While searching for your dream home in Italy, how many of you have ever asked yourselves about the exact meaning of those “strange acronyms, letters and numbers” appearing in many real estate ads on Gate-away.com, as well as in many other websites?
They represent the energy efficiency level of a building. Okay, maybe you already knew it… but what is their purpose and how to interpret them? The issue could become a bit more complicated.
We will try to explain it with the help of Andrea Salcone from “Design? Studio Associato”, engineer and energy efficiency expert.
1. Why is the energy efficiency level of a property listed in a real estate ad?
“Energy performance certification of buildings in Italy was introduced following recent European directives aimed at reducing energy consumption in the states belonging to the EU and at introducing the “energy efficiency” parameter, a new criterion in the property market. So since 1 January 2012 it is mandatory to provide each building with the energy performance certificate, called APE in Italy, when a home is put for sale or for rent.”
2. What is exactly an Energy Performance Certificate (APE)?
“The APE is a very important document for potential home buyers and people looking to rent a property as it provides information concerning energy consumption in buildings and recommendations on where you could make improvements. It also includes data on winter and summer air conditioning systems, hot water production for sanitary uses and ventilation. Furthermore it analyses the ability of walls and floors that separate a heated room from the outside or from unheated rooms to retain the heat within the building.
That is why in any property advert – even if regarding a property for sale without any heating system, such as beach houses, historic homes or properties without a boiler – one must show the energy class and the energy efficiency value, both listed in the APE.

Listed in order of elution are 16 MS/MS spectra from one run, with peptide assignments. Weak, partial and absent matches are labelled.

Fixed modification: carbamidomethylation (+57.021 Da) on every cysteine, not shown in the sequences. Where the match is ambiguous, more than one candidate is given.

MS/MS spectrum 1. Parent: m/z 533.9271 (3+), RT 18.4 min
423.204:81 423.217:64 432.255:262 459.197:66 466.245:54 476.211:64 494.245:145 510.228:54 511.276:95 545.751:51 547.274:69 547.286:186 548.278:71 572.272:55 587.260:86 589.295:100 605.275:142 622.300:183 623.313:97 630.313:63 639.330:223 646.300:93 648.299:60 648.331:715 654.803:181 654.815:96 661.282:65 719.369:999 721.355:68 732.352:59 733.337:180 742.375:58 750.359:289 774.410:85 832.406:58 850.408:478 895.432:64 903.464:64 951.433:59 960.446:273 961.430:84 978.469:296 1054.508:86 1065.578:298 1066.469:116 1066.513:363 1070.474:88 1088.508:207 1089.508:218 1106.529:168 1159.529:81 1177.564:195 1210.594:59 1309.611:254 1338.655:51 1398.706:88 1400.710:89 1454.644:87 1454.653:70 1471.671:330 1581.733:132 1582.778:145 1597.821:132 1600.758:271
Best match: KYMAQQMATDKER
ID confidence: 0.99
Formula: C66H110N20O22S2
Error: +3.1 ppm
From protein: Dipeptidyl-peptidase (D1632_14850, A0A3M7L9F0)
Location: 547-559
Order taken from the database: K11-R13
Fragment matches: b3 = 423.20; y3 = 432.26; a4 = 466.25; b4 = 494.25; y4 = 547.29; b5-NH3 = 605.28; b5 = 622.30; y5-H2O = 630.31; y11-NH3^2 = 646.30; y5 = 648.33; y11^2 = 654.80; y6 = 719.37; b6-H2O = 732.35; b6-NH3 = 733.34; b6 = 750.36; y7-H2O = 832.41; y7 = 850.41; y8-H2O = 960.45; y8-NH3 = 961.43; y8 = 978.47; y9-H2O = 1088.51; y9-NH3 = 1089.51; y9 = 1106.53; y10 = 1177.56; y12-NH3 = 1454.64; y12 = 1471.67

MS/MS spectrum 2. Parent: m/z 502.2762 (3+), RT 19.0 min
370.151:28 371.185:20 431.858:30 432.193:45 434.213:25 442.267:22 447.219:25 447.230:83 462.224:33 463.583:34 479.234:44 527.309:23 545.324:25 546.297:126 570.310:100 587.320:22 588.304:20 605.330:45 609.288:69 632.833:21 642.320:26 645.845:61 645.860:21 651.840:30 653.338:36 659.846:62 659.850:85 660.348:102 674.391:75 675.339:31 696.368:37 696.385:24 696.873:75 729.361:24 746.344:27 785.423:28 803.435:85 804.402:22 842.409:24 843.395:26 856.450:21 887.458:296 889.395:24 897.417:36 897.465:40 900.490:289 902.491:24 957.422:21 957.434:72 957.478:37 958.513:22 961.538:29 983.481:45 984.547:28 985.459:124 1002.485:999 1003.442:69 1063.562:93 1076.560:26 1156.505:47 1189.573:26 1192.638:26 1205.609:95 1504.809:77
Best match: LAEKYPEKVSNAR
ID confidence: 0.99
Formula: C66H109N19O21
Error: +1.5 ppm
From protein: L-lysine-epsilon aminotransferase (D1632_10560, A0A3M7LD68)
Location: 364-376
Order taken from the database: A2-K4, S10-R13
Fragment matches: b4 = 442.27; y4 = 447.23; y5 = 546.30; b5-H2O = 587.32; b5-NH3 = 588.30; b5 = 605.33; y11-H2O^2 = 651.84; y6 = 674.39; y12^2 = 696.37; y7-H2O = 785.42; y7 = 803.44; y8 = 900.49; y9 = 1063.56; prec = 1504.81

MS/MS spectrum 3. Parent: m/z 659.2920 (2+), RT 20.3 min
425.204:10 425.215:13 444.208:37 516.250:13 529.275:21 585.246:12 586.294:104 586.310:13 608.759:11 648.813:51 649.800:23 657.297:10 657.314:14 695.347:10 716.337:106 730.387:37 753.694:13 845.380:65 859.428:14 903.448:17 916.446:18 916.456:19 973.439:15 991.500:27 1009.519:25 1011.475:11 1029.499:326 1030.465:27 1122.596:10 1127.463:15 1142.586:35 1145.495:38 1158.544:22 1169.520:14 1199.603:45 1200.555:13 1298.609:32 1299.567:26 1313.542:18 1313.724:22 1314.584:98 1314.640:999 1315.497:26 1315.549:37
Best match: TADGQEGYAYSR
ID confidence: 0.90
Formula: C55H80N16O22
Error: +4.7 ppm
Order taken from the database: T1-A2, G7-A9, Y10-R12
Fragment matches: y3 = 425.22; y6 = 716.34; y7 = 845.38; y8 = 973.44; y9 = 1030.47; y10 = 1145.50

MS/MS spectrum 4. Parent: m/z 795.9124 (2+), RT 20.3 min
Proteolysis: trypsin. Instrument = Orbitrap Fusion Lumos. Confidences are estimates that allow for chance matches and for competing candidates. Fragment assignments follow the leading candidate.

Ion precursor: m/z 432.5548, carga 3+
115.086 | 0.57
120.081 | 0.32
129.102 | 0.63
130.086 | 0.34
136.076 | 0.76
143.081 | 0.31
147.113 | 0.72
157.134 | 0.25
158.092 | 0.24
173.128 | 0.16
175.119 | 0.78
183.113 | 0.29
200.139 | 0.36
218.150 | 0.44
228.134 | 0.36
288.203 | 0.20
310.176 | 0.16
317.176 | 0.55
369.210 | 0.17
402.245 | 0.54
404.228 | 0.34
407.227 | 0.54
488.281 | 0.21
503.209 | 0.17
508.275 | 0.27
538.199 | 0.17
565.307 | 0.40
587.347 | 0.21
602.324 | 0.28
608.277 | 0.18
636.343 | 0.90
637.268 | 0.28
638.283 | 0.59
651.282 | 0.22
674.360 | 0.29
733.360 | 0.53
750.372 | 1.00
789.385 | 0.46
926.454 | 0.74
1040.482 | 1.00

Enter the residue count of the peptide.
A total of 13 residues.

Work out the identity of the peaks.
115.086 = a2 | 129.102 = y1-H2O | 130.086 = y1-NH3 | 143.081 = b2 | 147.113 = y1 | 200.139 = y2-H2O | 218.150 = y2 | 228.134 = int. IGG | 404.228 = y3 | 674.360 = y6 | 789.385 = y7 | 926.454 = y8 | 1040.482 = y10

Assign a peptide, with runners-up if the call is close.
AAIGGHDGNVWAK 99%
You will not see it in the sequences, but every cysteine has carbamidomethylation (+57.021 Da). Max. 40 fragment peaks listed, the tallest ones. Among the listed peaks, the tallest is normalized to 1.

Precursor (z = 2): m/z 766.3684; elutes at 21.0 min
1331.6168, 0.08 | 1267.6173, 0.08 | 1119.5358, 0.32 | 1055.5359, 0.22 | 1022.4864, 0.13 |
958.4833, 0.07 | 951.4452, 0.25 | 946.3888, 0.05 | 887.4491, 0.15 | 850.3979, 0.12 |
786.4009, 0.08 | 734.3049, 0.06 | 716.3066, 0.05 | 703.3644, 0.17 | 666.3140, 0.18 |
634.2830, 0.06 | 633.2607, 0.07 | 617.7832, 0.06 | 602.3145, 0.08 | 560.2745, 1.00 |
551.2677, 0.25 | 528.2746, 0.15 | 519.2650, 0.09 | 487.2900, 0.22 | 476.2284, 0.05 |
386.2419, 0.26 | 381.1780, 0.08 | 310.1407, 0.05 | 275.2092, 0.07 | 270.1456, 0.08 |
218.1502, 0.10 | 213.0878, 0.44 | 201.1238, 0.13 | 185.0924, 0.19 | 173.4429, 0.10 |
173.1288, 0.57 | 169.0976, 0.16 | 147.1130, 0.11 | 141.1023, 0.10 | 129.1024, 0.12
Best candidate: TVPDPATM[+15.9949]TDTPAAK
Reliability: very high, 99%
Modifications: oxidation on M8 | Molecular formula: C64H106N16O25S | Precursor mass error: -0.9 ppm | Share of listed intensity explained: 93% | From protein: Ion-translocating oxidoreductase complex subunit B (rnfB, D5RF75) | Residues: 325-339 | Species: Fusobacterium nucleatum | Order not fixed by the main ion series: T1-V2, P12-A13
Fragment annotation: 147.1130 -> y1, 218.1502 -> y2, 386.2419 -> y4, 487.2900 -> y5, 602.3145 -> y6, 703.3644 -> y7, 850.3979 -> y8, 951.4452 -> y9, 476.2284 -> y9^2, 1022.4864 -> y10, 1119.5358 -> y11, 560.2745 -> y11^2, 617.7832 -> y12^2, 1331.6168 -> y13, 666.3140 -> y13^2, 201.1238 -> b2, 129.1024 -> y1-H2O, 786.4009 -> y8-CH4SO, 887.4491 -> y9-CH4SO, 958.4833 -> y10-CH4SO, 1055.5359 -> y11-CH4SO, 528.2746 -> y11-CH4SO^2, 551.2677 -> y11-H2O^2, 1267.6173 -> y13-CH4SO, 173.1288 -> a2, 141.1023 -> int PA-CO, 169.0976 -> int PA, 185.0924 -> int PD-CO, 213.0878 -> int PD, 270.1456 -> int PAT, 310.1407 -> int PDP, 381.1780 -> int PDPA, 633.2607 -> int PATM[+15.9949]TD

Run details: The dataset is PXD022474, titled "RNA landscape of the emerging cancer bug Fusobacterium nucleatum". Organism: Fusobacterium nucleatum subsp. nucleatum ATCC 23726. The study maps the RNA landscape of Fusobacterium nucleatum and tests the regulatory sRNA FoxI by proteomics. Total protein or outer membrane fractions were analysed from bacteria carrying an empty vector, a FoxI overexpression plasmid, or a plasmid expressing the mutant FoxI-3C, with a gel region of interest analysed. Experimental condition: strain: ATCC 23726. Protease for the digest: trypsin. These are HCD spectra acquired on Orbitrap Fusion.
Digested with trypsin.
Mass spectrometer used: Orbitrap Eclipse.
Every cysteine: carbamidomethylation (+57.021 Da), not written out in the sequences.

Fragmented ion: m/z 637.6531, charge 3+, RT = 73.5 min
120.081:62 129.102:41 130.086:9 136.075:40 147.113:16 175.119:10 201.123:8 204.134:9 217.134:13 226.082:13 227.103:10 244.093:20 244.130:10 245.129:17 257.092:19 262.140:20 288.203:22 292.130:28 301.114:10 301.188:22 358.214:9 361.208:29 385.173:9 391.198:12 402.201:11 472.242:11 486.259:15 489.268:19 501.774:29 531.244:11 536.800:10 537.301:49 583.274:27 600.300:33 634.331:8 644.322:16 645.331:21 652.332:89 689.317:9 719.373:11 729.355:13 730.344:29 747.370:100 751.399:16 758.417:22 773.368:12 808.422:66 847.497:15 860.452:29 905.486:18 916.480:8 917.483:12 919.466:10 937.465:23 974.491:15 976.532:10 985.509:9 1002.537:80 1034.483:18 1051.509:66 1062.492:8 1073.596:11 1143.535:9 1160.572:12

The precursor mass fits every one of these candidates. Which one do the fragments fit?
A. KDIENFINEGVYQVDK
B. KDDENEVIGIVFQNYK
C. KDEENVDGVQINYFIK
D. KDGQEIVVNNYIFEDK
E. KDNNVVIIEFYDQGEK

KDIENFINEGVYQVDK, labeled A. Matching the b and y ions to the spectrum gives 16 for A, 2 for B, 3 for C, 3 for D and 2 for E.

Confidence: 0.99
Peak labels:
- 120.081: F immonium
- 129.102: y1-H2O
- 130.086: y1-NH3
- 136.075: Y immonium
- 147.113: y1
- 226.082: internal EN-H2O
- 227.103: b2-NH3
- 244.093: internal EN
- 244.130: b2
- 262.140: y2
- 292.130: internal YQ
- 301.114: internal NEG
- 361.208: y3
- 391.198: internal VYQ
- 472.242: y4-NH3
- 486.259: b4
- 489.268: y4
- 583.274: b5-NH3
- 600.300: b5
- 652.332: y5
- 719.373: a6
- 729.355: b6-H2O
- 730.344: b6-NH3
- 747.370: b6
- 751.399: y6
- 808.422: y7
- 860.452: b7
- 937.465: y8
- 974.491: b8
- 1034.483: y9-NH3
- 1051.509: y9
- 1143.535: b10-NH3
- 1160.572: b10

Starting from 1 October 2015 the new APE has replaced the former certificate, so that now each building is assigned a specific energy class represented by a scale of 10 levels ranging from A4 (the most efficient), A3, A2, A1, B, C, D, E, F to G (the least efficient). On the contrary, before 1 October 2015 the letters used were A+, A, B, C, D, E, F, G.
In any case certificates following the former method and issued until the end of September 2015 are still valid for 10 years from the date of issue as long as in the meanwhile the building has not been altered so a new certificate will be required. So we are in a transition period in which new and former energy performance certificates are not directly comparable.”
3. Can you tell us how to read house energy ratings in a real estate advert?
“As you will notice, in property ads the energy class is represented by an alphanumeric value where the letter A is the most energy efficient (lower energy consumption), while the letter G the least (highest energy consumption). House energy ratings, as it happens with household electrical appliances, help you to determine the best “products”, namely the property with highest building standards in terms of consumption. This means that the higher the class (e.g. A), the more economic it is to keep a comfortable environment inside the house.”